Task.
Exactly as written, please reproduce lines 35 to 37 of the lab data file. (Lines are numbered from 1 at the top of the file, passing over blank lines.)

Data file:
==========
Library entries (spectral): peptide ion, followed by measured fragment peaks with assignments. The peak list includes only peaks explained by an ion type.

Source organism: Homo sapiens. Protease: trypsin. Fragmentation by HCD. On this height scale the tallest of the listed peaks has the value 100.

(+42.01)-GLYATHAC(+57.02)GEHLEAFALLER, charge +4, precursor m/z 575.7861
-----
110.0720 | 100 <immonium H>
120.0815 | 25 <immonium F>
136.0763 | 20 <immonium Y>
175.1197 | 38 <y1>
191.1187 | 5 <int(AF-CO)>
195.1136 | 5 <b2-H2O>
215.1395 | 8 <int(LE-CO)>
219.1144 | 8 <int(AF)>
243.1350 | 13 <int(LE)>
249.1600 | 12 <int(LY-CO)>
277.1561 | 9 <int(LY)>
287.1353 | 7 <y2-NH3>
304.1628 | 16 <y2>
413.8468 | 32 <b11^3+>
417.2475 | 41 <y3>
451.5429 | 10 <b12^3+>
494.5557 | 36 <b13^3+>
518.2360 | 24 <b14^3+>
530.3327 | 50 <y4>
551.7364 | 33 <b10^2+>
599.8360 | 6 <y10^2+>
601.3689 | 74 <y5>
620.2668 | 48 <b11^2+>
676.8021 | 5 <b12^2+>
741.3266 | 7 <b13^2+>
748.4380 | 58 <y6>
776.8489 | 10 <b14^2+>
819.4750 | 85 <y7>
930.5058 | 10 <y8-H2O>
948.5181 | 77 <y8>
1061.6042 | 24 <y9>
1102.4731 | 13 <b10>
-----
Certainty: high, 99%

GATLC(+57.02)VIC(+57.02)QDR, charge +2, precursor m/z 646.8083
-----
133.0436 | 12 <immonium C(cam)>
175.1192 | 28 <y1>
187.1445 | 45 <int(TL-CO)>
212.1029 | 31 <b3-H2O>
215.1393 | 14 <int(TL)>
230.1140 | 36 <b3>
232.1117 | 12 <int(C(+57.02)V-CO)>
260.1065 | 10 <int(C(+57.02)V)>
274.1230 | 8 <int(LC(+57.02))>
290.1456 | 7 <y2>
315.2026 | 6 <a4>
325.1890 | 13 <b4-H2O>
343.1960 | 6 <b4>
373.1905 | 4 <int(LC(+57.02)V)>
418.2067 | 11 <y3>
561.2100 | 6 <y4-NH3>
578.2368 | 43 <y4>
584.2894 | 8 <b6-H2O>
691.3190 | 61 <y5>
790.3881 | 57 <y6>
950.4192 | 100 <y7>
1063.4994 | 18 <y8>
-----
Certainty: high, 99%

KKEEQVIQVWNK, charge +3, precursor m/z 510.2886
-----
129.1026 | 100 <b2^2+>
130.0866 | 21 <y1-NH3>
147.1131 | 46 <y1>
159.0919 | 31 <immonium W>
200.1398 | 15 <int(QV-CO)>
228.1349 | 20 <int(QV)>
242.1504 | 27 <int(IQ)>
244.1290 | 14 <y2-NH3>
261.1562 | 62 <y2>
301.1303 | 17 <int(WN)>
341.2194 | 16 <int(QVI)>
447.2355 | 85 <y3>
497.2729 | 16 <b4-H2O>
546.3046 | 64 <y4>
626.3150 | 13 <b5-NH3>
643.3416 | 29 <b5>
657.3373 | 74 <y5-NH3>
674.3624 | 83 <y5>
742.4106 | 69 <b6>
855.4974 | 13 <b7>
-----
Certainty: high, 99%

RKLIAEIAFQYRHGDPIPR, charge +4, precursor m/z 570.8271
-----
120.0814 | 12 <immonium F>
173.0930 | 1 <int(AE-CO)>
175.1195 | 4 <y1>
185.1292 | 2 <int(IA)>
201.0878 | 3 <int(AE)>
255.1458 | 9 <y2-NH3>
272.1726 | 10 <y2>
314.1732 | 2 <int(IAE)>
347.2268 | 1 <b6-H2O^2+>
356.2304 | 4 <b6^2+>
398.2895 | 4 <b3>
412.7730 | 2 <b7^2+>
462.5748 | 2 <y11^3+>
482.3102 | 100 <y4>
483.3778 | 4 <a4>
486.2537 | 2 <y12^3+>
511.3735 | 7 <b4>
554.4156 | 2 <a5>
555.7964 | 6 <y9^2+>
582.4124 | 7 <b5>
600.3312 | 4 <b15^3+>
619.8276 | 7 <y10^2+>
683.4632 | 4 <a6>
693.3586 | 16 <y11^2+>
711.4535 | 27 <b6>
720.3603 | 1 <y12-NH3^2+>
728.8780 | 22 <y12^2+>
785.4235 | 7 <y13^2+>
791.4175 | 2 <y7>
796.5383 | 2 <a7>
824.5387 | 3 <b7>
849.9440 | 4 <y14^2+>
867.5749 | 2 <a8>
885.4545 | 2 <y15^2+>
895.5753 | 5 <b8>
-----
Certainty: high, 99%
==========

1061.6042 | 24 <y9>
1102.4731 | 13 <b10>
-----